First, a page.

But the soul that doeth ought presumptuously, whether he be born in the land, or a stranger, the same reproacheth the LORD; and that soul shall be cut off from among his people.
Reproacheth the Lord — He sets God at defiance, and exposeth him to contempt, as if he were unable to punish transgressors.
And while the children of Israel were in the wilderness, they found a man that gathered sticks upon the sabbath day.
On the sabbath-day — This seems to be added as an example of a presumptuous sin: for as the law of the sabbath was plain and positive, so this transgression of it must needs be a known and wilful sin.
And they that found him gathering sticks brought him unto Moses and Aaron, and unto all the congregation.
To all the congregation — That is, to the rulers of the congregation.
And they put him in ward, because it was not declared what should be done to him.
They — That is, Moses and Aaron, and the seventy rulers.
What should be done — That is, in what manner he was to be cut off, or by what kind of death he was to die, which therefore God here particularly determines: otherwise it was known in general that sabbath-breakers were to be put to death.
Speak unto the children of Israel, and bid them that they make them fringes in the borders of their garments throughout their generations, and that they put upon the fringe of the borders a ribband of blue:
Fringes — These were certain threads or ends, standing out a little further than the rest of their garments, lest there for this use.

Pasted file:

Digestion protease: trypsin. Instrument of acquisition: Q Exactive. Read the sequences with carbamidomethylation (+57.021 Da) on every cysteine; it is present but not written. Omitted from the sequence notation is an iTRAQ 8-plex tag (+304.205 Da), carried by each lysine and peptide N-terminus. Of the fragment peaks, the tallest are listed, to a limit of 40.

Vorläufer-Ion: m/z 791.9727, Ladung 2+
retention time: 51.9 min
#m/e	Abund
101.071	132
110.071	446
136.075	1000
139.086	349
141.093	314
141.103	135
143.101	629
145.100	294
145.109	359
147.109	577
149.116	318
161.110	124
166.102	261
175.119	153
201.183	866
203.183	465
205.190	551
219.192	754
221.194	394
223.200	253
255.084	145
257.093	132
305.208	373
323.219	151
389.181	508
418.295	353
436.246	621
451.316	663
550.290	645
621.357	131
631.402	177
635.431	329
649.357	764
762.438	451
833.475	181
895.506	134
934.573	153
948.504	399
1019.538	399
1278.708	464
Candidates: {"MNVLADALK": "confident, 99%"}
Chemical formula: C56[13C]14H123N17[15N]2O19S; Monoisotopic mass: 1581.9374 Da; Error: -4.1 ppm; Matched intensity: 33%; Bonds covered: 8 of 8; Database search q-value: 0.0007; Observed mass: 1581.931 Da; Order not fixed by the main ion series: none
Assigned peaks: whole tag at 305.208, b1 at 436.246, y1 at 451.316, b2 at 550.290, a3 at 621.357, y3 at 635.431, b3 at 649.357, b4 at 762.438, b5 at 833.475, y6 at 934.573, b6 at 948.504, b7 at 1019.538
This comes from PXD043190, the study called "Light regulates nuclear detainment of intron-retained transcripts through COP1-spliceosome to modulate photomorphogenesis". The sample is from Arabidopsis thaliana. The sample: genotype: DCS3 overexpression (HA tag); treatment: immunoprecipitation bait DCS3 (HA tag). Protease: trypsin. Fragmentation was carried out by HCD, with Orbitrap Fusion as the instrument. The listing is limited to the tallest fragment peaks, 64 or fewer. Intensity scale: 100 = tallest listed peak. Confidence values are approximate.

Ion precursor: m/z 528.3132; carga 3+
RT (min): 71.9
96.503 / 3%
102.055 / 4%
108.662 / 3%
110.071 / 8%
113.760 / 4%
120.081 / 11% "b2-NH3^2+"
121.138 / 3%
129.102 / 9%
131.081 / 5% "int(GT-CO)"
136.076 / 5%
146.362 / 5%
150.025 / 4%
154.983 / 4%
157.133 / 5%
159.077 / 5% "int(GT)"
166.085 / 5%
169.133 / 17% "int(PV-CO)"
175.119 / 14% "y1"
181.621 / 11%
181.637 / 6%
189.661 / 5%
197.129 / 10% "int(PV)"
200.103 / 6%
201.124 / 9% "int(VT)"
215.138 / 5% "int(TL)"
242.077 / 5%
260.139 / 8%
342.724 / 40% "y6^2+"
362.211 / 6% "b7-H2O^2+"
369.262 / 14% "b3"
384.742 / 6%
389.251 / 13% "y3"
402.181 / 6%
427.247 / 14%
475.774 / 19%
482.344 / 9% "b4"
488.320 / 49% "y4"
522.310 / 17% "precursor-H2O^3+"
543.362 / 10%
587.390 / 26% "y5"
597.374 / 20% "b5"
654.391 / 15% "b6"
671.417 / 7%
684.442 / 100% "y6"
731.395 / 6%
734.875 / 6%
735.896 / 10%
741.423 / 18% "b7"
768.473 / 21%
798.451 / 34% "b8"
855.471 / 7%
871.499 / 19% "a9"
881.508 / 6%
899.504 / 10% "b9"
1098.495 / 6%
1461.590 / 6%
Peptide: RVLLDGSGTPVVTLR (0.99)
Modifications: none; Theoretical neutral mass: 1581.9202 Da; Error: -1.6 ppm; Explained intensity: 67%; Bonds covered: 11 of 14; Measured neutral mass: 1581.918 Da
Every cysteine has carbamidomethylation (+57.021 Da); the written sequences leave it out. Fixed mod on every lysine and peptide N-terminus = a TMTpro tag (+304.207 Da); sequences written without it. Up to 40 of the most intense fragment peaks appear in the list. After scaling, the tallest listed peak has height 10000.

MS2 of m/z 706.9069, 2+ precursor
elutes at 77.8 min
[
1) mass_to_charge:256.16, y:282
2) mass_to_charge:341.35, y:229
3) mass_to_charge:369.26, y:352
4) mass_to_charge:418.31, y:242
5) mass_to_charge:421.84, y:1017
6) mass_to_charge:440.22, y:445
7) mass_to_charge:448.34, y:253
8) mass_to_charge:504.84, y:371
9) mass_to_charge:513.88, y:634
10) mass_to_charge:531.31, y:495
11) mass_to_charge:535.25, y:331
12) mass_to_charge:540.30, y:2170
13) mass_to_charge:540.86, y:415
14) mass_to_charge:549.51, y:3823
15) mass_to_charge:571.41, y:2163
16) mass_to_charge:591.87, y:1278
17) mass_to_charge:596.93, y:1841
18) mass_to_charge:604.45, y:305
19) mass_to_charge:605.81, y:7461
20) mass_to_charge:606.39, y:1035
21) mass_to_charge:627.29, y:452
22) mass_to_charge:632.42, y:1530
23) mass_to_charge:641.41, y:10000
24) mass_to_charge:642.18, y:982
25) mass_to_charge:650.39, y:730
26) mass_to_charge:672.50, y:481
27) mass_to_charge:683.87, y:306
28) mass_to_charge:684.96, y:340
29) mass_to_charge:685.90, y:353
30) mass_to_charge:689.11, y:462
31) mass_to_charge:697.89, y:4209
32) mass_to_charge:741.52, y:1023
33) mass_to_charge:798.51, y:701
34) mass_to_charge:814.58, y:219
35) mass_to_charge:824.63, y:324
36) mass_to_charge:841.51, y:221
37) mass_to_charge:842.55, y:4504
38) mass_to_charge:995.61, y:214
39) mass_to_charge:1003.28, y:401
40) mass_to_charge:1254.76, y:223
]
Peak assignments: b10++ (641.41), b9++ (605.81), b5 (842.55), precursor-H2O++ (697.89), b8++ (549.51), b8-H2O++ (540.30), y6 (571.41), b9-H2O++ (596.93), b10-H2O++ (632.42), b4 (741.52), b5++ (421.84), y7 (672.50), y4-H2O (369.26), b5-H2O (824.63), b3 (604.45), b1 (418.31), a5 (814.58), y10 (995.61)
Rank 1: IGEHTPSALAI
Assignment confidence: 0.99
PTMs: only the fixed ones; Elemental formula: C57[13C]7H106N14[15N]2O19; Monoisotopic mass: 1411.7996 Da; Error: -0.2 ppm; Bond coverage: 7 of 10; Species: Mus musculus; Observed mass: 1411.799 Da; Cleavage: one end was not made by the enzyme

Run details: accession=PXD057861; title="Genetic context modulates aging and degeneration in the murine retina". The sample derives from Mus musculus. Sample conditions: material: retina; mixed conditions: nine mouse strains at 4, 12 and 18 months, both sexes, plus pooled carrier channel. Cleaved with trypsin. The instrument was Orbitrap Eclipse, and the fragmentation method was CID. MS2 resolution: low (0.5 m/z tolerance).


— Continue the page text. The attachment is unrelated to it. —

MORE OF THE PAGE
In the borders — That is, in the four borders or quarters, as it is, Deuteronomy 22:12.
Of their garments — Of their upper garments. This was practiced by the Pharisees in Christ's time, who are noted for making their borders larger than ordinary.
A ribband — To make it more obvious to the sight, and consequently more serviceable to the use here mentioned.
Of blue — Or, purple.
And it shall be unto you for a fringe, that ye may look upon it, and remember all the commandments of the LORD, and do them; and that ye seek not after your own heart and your own eyes, after which ye use to go a whoring:
For a fringe — That is, the ribband, shall be unto you, shall serve you for a fringe, to render it more visible by its distinct colour, whereas the fringe without this was of the same piece and colour with the garment, and therefore less observeable.
That ye seek not — Or, enquire not for other rules and ways of serving me than I have prescribed you.
Your own heart, and eyes — Neither after the devices of your own hearts, as Nadab and Abihu did when they offered strange fire; nor after the examples of others which your eyes see, as you did when you were set upon worshipping a calf after the manner of Egypt. The phylacteries worn by the Pharisees in our Lord's time, were a different thing from these. Those were of their own invention: these were a divine institution.
That ye may remember, and do all my commandments, and be holy unto your God.
Be ye holy — Purged from sin and sincerely devoted to God.
I am the LORD your God, which brought you out of the land of Egypt, to be your God: I am the LORD your God.
I am the Lord your God — Though I am justly displeased with you for your frequent rebellions, for which also I will keep you forty years in the wilderness, yet I will not utterly cast you off, but will continue to be your God.
These files are public domain and are a derivative of an electronic edition that is available on the Christian Classics Ethereal Library Website.
Wesley, John. "Commentary on Numbers 15". "John Wesley's Explanatory Notes on the Whole Bible". https://www.studylight.org/
the Week of Proper 20 / Ordinary 25